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engine

engine Machine that produces useful energy of motion from some other form of energy. The term is usually restricted to combustion engines, which burn fuel. These machines include the steam engine, diesel engine, jet engine, and rocket engine. Such engines are distinguished from electric motors which, in providing their power, do not directly alter the chemical or physical composition of a substance. Combustion engines are of two main kinds: an external combustion engine burns its fuel outside the chamber in which motion is produced. In a steam locomotive, for example, the fire box is separate from the cylinders. An internal combustion engine burns its fuel and develops motion in the same place.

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engine

en·gine / ˈenjən/ • n. 1. a machine with moving parts that converts power into motion. ∎  a thing that is the agent or instrument of a particular process: exports used to be the engine of growth. 2. a railroad locomotive. ∎  hist. a mechanical device or instrument, esp. one used in warfare: a siege engine. DERIVATIVES: en·gined adj. [in comb.] a twin-engined helicopter.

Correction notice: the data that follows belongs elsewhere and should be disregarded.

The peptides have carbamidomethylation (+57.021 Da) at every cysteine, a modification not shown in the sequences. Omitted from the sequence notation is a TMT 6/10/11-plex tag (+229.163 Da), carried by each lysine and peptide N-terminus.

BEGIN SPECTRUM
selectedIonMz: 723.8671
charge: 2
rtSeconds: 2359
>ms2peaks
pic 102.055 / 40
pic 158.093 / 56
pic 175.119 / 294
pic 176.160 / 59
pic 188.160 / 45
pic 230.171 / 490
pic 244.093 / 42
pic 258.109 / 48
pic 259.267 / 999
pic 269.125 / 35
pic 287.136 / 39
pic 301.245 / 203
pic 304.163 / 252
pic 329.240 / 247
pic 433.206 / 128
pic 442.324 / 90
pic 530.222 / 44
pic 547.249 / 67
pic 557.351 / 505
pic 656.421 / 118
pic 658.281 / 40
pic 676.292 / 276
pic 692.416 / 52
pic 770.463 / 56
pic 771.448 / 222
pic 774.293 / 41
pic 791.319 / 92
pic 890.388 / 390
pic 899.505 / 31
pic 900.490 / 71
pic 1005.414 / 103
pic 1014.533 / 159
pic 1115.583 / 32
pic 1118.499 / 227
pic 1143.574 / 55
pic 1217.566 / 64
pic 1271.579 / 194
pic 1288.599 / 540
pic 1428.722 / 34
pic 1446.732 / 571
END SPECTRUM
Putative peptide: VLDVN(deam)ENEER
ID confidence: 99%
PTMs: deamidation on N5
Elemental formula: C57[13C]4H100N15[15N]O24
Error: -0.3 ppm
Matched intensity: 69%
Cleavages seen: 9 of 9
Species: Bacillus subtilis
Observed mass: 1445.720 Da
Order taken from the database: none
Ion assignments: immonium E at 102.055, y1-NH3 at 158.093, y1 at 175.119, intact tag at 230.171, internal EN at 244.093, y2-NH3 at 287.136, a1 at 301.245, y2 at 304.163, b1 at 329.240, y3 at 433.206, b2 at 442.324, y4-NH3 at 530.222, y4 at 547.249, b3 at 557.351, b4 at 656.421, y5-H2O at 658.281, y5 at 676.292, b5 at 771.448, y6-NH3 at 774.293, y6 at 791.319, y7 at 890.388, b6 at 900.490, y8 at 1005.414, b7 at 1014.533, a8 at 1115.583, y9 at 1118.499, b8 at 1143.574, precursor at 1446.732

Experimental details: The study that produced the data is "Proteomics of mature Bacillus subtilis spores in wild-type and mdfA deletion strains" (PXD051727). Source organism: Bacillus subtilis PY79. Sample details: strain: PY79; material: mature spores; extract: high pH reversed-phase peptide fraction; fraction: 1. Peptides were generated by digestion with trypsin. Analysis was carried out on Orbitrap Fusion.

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engine

engine
A. †contrivance, artifice XIII; †ingenuity, genius XIV;

B. machine of war XIII; mechanical contrivance XIV; complex machine (later spec. as source of power) XVII. — OF. engin :- L. ingenium natural quality or disposition, talents, genius, clever device.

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engine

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engine

engine •Aladdin • stand-in •Dunedin, lead-in •Blondin, Girondin •Odin •paladin, Saladin •Borodin • Baffin • elfin •biffin, griffin, tiffin •boffin, coffin •dolphin • endorphin • bowfin •yellowfin •muffin, puffin •ragamuffin • paraffin • perfin •bargain • Begin • Kosygin •hoggin, noggin •imagine • margin • engine •pidgin, pigeon, smidgen, wigeon •stool pigeon • wood pigeon • origin •Pugin • virgin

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